dish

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you can dish it out, but you can't take it

You can voice harsh thoughts, criticisms, or insults toward others, but you do not like when someone else does the same to you. You were all over your sister about her eating habits, but you start pouting when I point out that you had a cupcake for dinner last night! What, you can dish it out, but you can't take it?
See also: but, can, dish, take

dish on (someone or something)

slang To gossip about someone or something. Those popular girls are always dishing on someone in our class.
See also: dish, on

dish out

1. Literally, to distribute food. A noun or pronoun can be used between "dish" and "out." We should get back to our table—the servers have started dishing out the food.
2. By extension, to dispense something, often verbally. A noun or pronoun can be used between "dish" and "out." Ross is better at dishing out criticism than receiving it himself. That professor is a much harder grader this semester—he must have gotten in trouble for dishing out too many A's.
See also: dish, out

dish the dirt

slang To gossip about someone or something. Those popular girls are always dishing on the dirt on someone in our class. I know, it's been way too long since we got together and dished the dirt.
See also: dirt, dish

dish the dirt on (someone or something)

slang To gossip about someone or something. Those popular girls are always dishing the dirt on someone in our class.
See also: dirt, dish, on

do the dishes

To wash plates, glasses, bowls, silverware etc. with soap and water. Since you cooked dinner, I'll clear the table and do the dishes.
See also: dish

dish on someone

Sl. to gossip about or slander someone. Stop dishing on her. She never hurt you! They spent an hour dishing on Wally.
See also: dish, on

dish something out

 
1. Lit. to serve up food to people. I'll dish it out, and you take it to the table. Careful how you dish out the mashed potatoes. There may not be enough.
2. Fig. to distribute information, news, etc. The press secretaries were dishing reports out as fast as they could write them. The company dishes out propaganda on a regular basis.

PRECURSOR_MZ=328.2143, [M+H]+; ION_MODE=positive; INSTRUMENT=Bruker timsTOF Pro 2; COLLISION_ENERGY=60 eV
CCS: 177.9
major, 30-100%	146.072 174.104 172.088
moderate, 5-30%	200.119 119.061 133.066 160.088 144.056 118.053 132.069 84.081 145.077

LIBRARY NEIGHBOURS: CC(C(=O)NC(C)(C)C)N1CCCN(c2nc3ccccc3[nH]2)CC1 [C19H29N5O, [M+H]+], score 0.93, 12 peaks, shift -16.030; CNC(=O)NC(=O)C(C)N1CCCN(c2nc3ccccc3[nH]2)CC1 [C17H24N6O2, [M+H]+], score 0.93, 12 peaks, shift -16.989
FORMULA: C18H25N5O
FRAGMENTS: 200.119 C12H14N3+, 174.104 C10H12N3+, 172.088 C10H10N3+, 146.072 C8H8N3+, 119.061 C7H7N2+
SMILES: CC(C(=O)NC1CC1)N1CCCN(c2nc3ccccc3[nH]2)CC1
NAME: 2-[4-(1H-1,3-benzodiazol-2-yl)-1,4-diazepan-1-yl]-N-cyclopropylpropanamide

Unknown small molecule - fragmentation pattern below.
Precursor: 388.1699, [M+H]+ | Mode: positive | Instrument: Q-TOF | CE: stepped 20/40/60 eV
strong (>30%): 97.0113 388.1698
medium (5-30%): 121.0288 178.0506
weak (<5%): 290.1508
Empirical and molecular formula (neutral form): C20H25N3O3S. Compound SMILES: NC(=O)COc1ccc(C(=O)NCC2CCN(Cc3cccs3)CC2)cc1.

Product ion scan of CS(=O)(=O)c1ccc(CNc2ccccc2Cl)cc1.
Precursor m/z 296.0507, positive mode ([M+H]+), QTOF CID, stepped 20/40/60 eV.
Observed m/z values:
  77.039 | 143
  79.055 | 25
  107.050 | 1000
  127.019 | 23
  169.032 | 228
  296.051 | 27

3. Fig. to give out trouble, scoldings, criticism, etc. The boss was dishing criticism out this morning, and I really got it. The teacher dished out a scolding to each one who was involved in the prank.
See also: dish, out

dish the dirt

Sl. to spread gossip; to gossip. Let's sit down, have a drink, and dish the dirt. David goes down to the tavern to dish the dirt.
See also: dirt, dish

do the dishes

to wash the dishes; to wash and dry the dishes, knives, forks, glasses, etc., after a meal. Bill, you cannot go out and play until you've done the dishes. Why am I always the one who has to do the dishes?
See also: dish

Revenge is a dish best served cold.

Prov. It is very satisfying to get revenge a long time after the event for which you want revenge. I don't mind waiting to get revenge on Greg; I'll wait ten years if I have to. Revenge is a dish best served cold.
See also: cold, dish, revenge, serve

dish out

1. Deal out, dispense, as in He dishes out advice to one and all. This expression alludes to serving food from a dish. ] Colloquial; first half of 1600s]
2. dish it out. Dispense abuse or punishment, as in He can dish it out with the best of them, but he can't take it. [Slang; c. 1930]
See also: dish, out

dish the dirt

Spread gossip or scandal, as in Sally was notorious for dishing the dirt. [Slang; 1920s]
See also: dirt, dish

do the dishes

Wash the plates, glasses, and silverware used at a meal. For example, If you walk the dog, I'll do the dishes.
See also: dish

dish the dirt

If one person dishes the dirt on another, they tell people unpleasant or shocking things about them. Many politicians are not above dishing the dirt on a fellow politician. In his autobiography he dishes the dirt on his buddies. Note: People sometimes describe this activity as dirt-dishing. By speaking out as he did, he has pushed up the potential value of any dirt-dishing memoirs he cares to write.
See also: dirt, dish

dish out

v.
1. To distribute some food from a container: The hosts dished out lots of steaming vegetables to the dinner guests. Could you dish the soup out while I pour the drinks?
2. To distribute something: The company dished out some $10 million in bribes. We made copies of our performance and dished them out to our friends.
See also: dish, out

dish

1. n. a good-looking woman. Now there’s a good-looking dish.
2. tv. to criticize someone or something; to spread gossip about someone or something. (see also dis(s).) The critics all dished the opening of the play mercilessly.

dish something out

1. tv. to serve up food to people. (Standard English.) I’ll dish it out, and you take it to the table.
2. tv. to distribute information, news, etc. The press secretaries were dishing reports out as fast as they could write them.
3. tv. to give out trouble, scoldings, criticism, etc. The boss was dishing criticism out this morning, and I really got it.
See also: dish, out, something

dish the dirt

tv. to spread gossip; to gossip. Let’s sit down, have a drink, and dish the dirt.
See also: dirt, dish

dish it out

Slang
To deal out criticism or abuse.
See also: dish, out